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'Treadmill of Innovation' spurs supply chain costs


Posted on 24/07/2013 by Wayne Brophy FCILT

Supply chain costs are spiralling as the retail sector keeps up with a “treadmill of innovation”, according to one academic.

Martin Christopher, professor emeritus of marketing and logistics at Cranfield School of Management, told Business Reporter that costs are growing as a result of increasingly complex ranges of products on the market. The retail sector, he adds, is where this is being felt most acutely.

Despite the fact that businesses have improved their supply chain management, Prof. Christopher says, operating costs continue to rise because distributors need to support an ever-growing range of products.

For many of these goods, such as household appliances, replacement parts must be accessible for the whole life of the product even if it is superseded by a newer model, he explains. As more and more new products enter the market, supply chains increasingly feel the strain. The ongoing competition between different companies to develop new products and get them to market first means that the number of available products is growing at an accelerating rate.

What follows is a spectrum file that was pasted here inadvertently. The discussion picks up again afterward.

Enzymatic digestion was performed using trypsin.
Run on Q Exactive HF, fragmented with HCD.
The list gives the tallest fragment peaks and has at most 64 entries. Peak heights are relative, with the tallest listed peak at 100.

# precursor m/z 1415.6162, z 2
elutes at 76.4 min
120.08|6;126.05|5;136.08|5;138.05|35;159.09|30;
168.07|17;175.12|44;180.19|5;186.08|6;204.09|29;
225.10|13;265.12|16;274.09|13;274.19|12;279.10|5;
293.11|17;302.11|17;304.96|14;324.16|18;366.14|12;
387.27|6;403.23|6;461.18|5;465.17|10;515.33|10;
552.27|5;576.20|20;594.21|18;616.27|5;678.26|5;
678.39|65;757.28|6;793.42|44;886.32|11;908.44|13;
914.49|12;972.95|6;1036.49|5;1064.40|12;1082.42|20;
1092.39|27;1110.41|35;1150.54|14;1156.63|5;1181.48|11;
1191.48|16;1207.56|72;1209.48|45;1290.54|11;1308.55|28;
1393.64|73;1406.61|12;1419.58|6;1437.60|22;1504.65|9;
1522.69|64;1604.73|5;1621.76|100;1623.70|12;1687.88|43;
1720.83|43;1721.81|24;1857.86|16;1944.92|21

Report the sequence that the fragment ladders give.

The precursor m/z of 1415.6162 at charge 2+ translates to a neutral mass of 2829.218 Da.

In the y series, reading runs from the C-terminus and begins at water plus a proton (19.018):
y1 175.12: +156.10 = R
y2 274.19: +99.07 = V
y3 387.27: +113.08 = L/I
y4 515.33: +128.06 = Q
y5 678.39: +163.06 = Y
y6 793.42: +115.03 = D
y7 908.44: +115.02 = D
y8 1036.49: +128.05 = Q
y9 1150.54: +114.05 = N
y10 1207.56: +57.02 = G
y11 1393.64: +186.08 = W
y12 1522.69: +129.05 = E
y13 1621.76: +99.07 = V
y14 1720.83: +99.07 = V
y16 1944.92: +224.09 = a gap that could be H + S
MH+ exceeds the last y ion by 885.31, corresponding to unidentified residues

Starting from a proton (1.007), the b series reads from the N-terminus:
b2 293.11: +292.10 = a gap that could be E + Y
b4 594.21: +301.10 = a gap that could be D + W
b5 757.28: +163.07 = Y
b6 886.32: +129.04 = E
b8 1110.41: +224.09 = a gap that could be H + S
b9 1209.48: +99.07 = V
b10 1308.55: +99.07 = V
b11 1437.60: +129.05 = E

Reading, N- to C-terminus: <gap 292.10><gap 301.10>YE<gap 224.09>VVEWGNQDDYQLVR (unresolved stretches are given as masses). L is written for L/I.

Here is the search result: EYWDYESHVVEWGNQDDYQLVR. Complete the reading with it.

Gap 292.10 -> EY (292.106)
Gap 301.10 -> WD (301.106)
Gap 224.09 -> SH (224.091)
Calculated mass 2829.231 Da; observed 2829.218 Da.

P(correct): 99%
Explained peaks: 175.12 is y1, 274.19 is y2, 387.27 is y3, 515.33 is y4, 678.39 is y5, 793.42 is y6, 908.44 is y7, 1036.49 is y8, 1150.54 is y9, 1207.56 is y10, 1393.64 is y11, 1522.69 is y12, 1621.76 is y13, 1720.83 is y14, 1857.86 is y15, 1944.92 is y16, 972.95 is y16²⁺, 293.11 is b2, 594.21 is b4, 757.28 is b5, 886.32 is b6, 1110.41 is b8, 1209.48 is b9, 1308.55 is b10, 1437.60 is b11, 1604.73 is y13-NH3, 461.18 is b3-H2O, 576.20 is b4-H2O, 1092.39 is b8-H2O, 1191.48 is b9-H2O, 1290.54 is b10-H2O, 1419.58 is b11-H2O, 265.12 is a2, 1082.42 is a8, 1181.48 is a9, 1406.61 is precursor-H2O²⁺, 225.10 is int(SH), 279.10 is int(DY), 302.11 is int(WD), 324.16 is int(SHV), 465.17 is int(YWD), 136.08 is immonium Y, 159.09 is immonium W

Because consumers are accustomed to the level of choice they now enjoy, Prof. Christopher argues that it is unlikely this culture in the retail sector will ease off anytime soon.

Keeping supply chain costs down is as important as ever for companies looking to boost their often fragile profit margins. Research published earlier this month by Proxima found that among Dutch companies supplier costs accounted for three-quarters of the collective revenues of all the AEX25 firms listed on the Amsterdam stock exchange. According to the research, cutting these costs by just one per cent could push profits upwards by an average of more than five per cent a year.

However, Proxima found that the executives at these firms consistently underestimated the effect of supply chain costs on their profits, instead attributing the lion’s share of their expenditure to paying their staff. Cutting labour costs by the same amount of one per cent would only have boosted profits by 0.7 per cent, according to the research, thereby making this move counter-productive.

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